3. In his reply, respondent No. 1 has pleaded that the allegation of the petitioner to the effect that respondent No. 1 has not taken any step for compliance of the award is not correct. In fact, he had written letter (Annexure R.1) dated March 29, 1994, to implement the award immediately. In their separate reply, respondent Nos. 2 and 3 have stated that office order dated April 18, 1994 has been issued for compliance of the award dated May 24, 1993. It has also been stated that on account of availability of alternative remedy under Section 33C(2) of the Industrial Disputes Act, 1947 (for short, 'the Act of 1947) as also under Section 29 of the said Act, this Court should not entertain the petition.
4. A replication to the reply of respondents Nos.2 and 3 has been filed by the petitioner wherein he has stated that the respondents have not taken steps for his reinstatement on his old post and have not paid him full back wages.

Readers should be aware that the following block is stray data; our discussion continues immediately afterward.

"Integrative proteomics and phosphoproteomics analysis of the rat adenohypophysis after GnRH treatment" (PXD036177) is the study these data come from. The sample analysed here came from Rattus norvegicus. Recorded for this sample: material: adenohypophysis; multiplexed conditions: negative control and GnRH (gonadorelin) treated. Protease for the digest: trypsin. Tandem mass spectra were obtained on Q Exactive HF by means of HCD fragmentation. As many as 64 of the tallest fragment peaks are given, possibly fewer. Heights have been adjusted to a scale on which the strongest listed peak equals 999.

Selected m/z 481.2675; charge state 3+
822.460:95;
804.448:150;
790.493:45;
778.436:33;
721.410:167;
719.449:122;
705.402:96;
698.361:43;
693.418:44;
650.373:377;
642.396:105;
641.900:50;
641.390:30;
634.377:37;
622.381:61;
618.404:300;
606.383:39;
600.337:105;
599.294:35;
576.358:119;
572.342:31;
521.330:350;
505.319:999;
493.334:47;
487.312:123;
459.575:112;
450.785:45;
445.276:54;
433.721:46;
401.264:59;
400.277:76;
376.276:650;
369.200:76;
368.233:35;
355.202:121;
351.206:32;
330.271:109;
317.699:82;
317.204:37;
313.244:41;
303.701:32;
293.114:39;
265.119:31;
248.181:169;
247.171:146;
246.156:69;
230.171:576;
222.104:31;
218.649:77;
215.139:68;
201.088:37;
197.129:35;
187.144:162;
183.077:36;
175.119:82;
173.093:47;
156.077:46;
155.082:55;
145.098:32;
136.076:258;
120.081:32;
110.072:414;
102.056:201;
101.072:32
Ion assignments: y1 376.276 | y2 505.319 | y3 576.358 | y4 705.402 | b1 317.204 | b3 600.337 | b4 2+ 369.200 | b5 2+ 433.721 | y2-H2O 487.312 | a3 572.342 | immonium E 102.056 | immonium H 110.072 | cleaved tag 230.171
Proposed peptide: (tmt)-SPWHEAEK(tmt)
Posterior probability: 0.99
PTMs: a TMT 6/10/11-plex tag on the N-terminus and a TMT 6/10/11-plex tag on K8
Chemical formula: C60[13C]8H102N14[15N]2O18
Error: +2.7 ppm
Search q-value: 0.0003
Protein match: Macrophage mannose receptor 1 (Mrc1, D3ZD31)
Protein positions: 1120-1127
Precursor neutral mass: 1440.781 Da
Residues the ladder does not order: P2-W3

5. Learned counsel for respondent Nos. 2 and 3 has raised a preliminary objection to the maintainability of the writ petition by arguing that when alternative remedy is available to the petitioner under Section 29 of the Act of 1947 as well it should not exercise its jurisdiction under Article 226 of the Constitution. Learned counsel argued that if the award passed by the Industrial Tribunal-cum-Labour Court was not complied with by respondent No. 2 and 3, the petitioner was entitled to seek their prosecution and at the same time make an application under Section 33C(2) of the Act of 1947 for payment of wages. Learned counsel placed reliance on a decision of this Court in Mahabir Prasad v. Naresh Kumar and Ors. 19930) S.L.R.138.